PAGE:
Stressing Local Publishers’ Importance at Sharjah’s Conference: Setzer, Al Hammadi

In News by Porter Anderson

As the lead voice of the IPA passes to a new president at Sharjah’s publishing conference, the UAE’s education minster echoes an emphasis on local publishers’ role.

Mexico City publisher Hugo Setzer, incoming president of the International Publishers Association, speaks on the second day of the Sharjah International Book Fair Publishers Conference. Image: Porter Anderson

By Porter Anderson, Editor-in-Chief | @Porter_Anderson

Stressing ‘Local Conditions’ at Sharjah
While on Monday, the Sharjah International Book Fair Publishers Program heard from the outgoing president of the International Publishers Association (IPA), Michiel Kolman—you can read about that address here—the second day of the program has been keynoted on Tuesday (October 30) by the incoming president of the IPA, Hugo Setzer.

As Publishing Perspectives has reported, it’s Sharjah’s  Sheikha Bodour bint Sultan Al Qasimi who succeeds Setzer as the new IPA vice president, putting her in line to become, in 2021, the organization’s second female president in more than half a century and the first Arab woman to reach the leadership of the association.

Taking as his theme “building bridges and working together,” Setzer talked of the industry being made up of “many parts that, while not broken, are distinct and potentially isolated.”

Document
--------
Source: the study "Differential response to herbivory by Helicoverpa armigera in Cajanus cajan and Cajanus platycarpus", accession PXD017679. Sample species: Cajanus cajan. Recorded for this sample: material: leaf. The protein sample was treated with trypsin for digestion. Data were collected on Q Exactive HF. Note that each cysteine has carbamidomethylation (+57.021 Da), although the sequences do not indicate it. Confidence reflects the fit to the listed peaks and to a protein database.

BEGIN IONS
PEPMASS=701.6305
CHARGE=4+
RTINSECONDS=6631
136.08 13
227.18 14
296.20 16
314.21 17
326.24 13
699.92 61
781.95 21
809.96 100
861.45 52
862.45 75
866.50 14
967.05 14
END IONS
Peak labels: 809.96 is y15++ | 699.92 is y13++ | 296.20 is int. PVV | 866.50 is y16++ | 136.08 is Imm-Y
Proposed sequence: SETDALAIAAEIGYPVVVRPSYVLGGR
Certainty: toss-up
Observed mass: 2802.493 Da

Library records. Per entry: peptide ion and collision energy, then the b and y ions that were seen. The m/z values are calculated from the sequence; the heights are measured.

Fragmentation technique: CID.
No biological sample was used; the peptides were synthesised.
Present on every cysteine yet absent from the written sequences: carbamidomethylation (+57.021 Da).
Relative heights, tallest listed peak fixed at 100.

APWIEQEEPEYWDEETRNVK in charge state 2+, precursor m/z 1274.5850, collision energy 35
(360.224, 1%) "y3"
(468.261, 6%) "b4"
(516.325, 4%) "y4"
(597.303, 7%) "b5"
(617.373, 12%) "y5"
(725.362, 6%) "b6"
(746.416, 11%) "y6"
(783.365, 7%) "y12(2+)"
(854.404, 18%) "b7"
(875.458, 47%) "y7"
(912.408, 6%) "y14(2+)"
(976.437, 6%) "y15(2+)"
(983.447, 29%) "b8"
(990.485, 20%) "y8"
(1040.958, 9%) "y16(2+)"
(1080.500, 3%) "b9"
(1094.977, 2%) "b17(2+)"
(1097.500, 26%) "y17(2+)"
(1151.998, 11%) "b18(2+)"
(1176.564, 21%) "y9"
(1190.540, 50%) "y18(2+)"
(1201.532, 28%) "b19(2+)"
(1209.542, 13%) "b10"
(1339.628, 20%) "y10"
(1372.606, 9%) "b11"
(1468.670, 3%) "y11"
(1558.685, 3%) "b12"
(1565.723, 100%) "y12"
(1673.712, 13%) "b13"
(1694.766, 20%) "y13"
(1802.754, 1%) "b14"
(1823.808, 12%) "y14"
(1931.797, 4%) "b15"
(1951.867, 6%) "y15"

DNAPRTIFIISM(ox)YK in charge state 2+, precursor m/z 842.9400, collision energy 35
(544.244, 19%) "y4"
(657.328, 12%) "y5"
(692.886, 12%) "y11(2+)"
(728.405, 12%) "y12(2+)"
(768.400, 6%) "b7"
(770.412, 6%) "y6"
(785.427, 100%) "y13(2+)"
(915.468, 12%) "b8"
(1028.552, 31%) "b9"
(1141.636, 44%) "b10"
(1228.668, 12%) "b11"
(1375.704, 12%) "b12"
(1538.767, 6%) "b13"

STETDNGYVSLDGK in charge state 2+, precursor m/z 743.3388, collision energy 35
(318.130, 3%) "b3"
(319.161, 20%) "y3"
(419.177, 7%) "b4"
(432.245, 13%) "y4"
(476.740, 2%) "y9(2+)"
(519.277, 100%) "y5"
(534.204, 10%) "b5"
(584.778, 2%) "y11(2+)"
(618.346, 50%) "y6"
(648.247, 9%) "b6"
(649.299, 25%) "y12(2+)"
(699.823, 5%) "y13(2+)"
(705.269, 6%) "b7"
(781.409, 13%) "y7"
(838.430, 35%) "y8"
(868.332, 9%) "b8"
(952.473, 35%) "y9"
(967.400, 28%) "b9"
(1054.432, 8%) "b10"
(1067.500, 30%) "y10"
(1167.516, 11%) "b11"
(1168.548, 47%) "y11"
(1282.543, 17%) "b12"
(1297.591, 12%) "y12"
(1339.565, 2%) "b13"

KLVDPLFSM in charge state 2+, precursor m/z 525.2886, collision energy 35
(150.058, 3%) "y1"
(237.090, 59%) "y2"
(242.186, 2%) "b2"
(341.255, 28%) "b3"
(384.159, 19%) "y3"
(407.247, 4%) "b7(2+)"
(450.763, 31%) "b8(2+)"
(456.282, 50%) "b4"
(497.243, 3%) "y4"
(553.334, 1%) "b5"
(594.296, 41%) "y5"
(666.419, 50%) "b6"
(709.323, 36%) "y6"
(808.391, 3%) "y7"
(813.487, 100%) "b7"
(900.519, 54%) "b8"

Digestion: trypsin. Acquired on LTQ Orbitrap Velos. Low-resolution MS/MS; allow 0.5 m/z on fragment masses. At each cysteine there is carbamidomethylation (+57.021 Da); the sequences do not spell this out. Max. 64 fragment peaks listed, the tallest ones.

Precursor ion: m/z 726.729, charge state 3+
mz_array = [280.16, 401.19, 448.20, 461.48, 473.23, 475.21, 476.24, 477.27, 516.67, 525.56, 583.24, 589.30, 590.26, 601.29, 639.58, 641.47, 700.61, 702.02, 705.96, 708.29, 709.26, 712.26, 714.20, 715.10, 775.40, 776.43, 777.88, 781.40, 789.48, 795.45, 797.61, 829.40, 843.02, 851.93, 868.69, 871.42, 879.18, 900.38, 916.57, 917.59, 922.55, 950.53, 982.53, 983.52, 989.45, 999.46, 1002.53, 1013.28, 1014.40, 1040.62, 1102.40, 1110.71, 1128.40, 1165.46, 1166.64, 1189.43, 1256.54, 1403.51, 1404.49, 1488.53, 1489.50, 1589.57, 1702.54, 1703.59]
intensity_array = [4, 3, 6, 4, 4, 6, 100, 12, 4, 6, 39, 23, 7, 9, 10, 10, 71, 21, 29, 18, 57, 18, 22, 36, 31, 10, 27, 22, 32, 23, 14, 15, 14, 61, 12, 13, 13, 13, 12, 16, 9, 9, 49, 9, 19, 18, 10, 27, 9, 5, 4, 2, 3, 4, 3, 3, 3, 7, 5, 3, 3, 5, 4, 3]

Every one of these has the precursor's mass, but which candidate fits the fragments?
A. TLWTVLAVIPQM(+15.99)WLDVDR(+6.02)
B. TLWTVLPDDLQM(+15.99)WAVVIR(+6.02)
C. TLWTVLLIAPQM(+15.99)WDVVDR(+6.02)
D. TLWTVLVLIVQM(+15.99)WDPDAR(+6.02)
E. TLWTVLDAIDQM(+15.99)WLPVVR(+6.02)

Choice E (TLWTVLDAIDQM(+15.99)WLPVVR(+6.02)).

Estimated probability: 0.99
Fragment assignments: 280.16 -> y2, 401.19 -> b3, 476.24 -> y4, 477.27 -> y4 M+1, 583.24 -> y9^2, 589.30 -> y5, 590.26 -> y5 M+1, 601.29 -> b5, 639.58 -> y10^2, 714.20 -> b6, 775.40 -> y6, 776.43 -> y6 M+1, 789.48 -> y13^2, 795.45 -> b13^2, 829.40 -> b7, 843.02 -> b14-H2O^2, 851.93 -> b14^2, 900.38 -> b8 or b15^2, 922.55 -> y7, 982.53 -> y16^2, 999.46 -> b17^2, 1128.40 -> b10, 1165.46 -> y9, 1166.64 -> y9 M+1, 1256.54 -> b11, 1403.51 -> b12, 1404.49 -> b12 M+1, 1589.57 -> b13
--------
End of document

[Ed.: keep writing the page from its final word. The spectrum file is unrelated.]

Setzer pointed out that while international engagement is increasingly important for publishers, a local focus mustn’t be sacrificed in the process. These comments complemented the remarks to come from panelists and from the morning’s special guest, the UAE education minister, Hussain Ibrahim Al Hammadi.

Al Hammadi told the assembly of several hundred delegates to this year’s Sharjah professional program, “We seek to empower the new generation with reading.”

The UAE’s education minister, Hussain Ibrahim Al Hammadi Image: Porter Anderson

Success, Hammadi said, would be driven by how ready and willing the region’s book industry might be to step up to the moment: “We depend on the content provided by publishers.”

This is a line of discussion Setzer knows well, as CEO of Manual Moderno, a Mexico City educational publisher.

“Our publishing industries often function along national or even regional lines,” he said, “reflecting the cultural differences of each place and showing off the creative diversity of our planet. Some companies are able to span many markets but even they recognize the need to adapt their publications for the local audience.

“Local conditions also affect the way publishers work from country to country and the way markets develop.”

Local publishers’ associations, he said, are key to this development, not only playing a role in international outreach but also in connecting with national policymakers, as the Emirates Publishers Association (EPA) has done, he said.

In Mexico City, Setzer said, “Our local association was founded in 1964 [and] I’ve witnessed the key role the association has played in the dialogue with policymakers and the laws and norms which were the result of this dialogue.”